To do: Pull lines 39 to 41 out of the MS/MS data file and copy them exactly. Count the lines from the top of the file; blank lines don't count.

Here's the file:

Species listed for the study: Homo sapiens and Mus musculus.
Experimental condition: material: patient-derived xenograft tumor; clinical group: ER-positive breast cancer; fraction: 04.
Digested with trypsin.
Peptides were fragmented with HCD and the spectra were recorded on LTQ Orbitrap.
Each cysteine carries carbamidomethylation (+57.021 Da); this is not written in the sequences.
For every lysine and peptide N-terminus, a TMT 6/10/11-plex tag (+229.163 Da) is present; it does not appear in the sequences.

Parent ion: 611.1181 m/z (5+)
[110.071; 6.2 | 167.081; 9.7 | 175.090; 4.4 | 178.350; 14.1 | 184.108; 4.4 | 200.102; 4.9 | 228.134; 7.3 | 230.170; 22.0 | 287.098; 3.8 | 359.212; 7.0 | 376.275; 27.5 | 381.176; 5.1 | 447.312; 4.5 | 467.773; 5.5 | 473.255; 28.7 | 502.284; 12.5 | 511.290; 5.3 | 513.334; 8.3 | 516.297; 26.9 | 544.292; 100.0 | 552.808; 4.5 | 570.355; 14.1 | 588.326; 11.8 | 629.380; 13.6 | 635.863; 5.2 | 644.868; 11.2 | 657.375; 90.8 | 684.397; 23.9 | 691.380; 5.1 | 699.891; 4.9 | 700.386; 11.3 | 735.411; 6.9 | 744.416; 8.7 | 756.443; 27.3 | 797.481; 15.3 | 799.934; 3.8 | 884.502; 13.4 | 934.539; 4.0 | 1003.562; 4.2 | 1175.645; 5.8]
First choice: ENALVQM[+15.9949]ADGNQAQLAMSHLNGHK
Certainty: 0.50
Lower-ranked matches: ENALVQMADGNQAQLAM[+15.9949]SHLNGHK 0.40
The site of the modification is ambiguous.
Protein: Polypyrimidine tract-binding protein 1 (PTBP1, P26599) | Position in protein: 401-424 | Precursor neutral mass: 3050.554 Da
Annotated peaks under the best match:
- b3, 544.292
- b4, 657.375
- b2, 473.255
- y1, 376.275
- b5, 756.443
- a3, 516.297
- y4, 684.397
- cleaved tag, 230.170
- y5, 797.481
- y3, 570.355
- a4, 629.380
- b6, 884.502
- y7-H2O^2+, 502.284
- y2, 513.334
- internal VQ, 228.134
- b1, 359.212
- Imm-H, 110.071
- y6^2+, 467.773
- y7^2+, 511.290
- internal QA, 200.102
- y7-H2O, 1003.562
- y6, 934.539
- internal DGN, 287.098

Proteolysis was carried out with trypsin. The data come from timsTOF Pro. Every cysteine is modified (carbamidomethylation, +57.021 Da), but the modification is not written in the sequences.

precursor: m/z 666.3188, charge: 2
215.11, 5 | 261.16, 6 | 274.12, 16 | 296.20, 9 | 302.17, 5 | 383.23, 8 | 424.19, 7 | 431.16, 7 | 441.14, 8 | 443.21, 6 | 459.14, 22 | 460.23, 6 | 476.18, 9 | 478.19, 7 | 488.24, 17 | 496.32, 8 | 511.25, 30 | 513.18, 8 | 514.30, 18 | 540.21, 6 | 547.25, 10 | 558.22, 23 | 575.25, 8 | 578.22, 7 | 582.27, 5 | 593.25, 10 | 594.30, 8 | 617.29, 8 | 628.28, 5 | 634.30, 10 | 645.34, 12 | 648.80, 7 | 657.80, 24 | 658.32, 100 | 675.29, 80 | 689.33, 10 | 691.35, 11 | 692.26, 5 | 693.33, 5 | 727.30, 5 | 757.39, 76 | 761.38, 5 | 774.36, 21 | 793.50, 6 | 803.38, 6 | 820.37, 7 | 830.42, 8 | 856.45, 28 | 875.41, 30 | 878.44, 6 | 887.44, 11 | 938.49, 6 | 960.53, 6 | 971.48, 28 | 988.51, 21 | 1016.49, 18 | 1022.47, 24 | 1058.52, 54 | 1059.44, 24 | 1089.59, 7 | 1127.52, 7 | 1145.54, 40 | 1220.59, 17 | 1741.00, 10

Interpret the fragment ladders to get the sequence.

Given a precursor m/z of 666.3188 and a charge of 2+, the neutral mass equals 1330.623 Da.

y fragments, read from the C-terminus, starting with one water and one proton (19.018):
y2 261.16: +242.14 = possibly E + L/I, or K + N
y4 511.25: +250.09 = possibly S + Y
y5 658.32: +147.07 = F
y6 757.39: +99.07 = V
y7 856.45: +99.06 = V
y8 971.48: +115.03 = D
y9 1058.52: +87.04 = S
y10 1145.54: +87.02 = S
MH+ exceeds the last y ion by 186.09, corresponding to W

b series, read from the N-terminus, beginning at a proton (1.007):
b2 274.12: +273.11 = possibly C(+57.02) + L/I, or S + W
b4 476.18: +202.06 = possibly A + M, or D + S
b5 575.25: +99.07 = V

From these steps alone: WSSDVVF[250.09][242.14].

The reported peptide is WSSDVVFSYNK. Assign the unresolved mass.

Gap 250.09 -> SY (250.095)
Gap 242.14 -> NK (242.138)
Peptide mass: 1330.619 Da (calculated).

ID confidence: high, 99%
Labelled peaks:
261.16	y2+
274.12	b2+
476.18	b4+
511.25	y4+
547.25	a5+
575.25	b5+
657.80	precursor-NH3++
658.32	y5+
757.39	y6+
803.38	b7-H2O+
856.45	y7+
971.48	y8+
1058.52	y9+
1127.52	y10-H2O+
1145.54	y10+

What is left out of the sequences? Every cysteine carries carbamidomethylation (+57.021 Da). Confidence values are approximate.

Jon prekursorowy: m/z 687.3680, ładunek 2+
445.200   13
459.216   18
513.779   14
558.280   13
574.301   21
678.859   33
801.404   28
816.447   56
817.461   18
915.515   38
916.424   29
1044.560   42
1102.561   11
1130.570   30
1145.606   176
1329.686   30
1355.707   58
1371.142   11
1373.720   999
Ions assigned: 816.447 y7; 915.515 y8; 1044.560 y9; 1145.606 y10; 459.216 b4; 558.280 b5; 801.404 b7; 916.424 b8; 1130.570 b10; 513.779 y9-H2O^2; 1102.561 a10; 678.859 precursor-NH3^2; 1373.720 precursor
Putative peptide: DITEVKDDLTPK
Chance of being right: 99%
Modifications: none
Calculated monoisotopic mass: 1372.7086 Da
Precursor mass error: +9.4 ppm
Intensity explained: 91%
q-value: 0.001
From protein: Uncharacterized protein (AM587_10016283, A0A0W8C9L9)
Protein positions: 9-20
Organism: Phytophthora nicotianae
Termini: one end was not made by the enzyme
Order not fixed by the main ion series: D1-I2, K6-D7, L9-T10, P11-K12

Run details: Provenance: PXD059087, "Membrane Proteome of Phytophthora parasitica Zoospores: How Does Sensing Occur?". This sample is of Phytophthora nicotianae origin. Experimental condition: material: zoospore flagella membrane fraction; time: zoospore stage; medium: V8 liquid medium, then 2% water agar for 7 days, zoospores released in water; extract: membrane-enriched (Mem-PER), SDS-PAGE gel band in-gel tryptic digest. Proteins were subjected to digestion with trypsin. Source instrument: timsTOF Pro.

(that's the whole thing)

precursor: m/z 666.3188, charge: 2
215.11, 5 | 261.16, 6 | 274.12, 16 | 296.20, 9 | 302.17, 5 | 383.23, 8 | 424.19, 7 | 431.16, 7 | 441.14, 8 | 443.21, 6 | 459.14, 22 | 460.23, 6 | 476.18, 9 | 478.19, 7 | 488.24, 17 | 496.32, 8 | 511.25, 30 | 513.18, 8 | 514.30, 18 | 540.21, 6 | 547.25, 10 | 558.22, 23 | 575.25, 8 | 578.22, 7 | 582.27, 5 | 593.25, 10 | 594.30, 8 | 617.29, 8 | 628.28, 5 | 634.30, 10 | 645.34, 12 | 648.80, 7 | 657.80, 24 | 658.32, 100 | 675.29, 80 | 689.33, 10 | 691.35, 11 | 692.26, 5 | 693.33, 5 | 727.30, 5 | 757.39, 76 | 761.38, 5 | 774.36, 21 | 793.50, 6 | 803.38, 6 | 820.37, 7 | 830.42, 8 | 856.45, 28 | 875.41, 30 | 878.44, 6 | 887.44, 11 | 938.49, 6 | 960.53, 6 | 971.48, 28 | 988.51, 21 | 1016.49, 18 | 1022.47, 24 | 1058.52, 54 | 1059.44, 24 | 1089.59, 7 | 1127.52, 7 | 1145.54, 40 | 1220.59, 17 | 1741.00, 10

Interpret the fragment ladders to get the sequence.